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Why the internet is upset over the Netflix Jane Austen film adaptation

ADRIAN FLORIDO, HOST:

The trailer for Netflix's new adaptation of Jane Austen's "Persuasion" dropped this week, and it's going viral in a bad way. "Persuasion" is a brooding, painfully sincere novel, and some fans aren't happy that the movie has been injected with snark.

(SOUNDBITE OF FILM, "PERSUASION")

UNIDENTIFIED ACTOR #1: (As character) Now we're worse than exes. We're friends.

UNIDENTIFIED ACTOR #2: (As character) Frederick.

UNIDENTIFIED ACTOR #1: (As character) Perfect.

FLORIDO: Kathryn VanArendonk is a Jane Austen devotee and a TV and film critic at Vulture.

KATHRYN VANARENDONK: "Persuasion" is an incredibly sad, personal, introspective, prickly novel, and that trailer just really does not feel like the "Persuasion" that I think fans of that novel know and love.

FLORIDO: The book follows Anne Elliot as she rekindles her romance with Captain Frederick Wentworth years after her family persuaded her to break off their engagement. Jane Austen novels are known for their nosy narrators who get inside characters' heads and tell the reader things only the characters themselves could know. In "Persuasion" the movie, Elliot, played by Dakota Johnson, does that by talking directly to the camera herself.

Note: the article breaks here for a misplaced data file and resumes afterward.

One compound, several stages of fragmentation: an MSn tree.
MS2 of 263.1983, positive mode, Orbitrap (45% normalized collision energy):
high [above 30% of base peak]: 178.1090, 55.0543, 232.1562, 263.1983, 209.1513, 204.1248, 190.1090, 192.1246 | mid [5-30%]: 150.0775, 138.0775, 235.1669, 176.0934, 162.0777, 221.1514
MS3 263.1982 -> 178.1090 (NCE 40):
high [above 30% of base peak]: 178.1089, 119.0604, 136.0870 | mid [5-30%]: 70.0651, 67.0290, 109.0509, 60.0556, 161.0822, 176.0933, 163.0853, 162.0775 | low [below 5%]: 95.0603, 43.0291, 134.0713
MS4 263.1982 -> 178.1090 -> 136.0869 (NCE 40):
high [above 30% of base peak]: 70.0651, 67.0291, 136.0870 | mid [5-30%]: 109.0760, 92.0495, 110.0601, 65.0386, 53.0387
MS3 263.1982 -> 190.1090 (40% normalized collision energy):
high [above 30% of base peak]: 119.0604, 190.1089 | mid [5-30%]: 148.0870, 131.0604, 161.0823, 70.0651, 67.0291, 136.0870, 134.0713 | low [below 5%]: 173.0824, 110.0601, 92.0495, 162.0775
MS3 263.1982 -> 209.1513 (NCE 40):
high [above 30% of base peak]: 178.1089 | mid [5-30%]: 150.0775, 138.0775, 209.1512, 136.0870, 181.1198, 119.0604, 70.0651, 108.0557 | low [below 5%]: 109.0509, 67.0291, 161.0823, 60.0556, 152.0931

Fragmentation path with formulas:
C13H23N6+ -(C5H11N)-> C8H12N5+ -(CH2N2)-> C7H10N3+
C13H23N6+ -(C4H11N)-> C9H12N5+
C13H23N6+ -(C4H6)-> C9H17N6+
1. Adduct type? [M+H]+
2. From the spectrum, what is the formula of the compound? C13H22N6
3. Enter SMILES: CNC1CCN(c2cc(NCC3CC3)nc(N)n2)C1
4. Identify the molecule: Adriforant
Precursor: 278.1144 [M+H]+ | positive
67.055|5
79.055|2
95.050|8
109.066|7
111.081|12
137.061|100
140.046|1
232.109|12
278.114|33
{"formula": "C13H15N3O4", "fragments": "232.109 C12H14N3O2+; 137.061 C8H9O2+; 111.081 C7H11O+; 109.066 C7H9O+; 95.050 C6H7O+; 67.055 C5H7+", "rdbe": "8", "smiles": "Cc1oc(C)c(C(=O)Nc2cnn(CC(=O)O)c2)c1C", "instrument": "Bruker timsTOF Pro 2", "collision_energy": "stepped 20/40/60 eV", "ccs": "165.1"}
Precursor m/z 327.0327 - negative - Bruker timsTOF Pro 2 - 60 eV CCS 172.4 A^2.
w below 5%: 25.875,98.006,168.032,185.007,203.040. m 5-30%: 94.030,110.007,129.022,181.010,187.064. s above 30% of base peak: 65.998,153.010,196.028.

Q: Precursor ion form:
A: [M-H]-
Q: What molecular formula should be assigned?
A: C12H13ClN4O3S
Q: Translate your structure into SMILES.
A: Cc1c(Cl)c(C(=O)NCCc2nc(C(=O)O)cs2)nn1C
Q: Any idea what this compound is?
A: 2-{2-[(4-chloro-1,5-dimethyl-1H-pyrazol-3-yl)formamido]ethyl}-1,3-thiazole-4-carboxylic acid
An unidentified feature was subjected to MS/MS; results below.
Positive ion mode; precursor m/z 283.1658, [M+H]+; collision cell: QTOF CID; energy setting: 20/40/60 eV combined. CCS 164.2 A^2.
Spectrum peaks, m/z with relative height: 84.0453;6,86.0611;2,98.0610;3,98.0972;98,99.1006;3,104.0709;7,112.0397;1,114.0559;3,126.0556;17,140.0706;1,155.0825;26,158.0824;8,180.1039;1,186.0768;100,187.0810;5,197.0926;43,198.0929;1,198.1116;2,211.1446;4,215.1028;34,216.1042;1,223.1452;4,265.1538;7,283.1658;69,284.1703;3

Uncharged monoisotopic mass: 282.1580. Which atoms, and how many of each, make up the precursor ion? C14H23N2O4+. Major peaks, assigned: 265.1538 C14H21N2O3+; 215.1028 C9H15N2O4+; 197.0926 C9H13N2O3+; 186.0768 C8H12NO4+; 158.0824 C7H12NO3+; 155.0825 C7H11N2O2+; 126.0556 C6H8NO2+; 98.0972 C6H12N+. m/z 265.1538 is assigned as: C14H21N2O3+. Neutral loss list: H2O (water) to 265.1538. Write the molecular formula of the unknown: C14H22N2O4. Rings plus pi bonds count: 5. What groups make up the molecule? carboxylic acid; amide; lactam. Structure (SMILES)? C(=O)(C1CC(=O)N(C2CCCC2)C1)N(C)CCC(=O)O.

VANARENDONK: So there's this performative aspect to it that is very, very different than it would ever have been in Austen's time, and most importantly, is wildly different than the way Austen writes Anne Elliot as a character.

FLORIDO: VanArendonk says the trailer's style feels a lot like the "Fleabag" or "Bridgerton" series. But she says its creators wanted to make another hit in that vein, they could have gone with a different Jane Austen classic.

VANARENDONK: "Northanger Abbey" is dying for a constantly turn to the audience and comment because it is a novel that is about commenting on other novels, and "Persuasion" just feels like such a poor fit for that particular tone.

FLORIDO: This online battle may seem petty or even annoying, but then VanArendonk says this overzealous discourse is an essential part of Austen fandom.

VANARENDONK: Janeites (ph) have been getting up on soapboxes for as long as Jane Austen has been published. And so in that way, there is, in fact, something overwhelmingly comforting and familiar about being like, Jane Austen? I have feelings.

FLORIDO: And this is just for the trailer. Imagine the Twitter frenzy when the movie actually comes out next month. Transcript provided by NPR, Copyright NPR.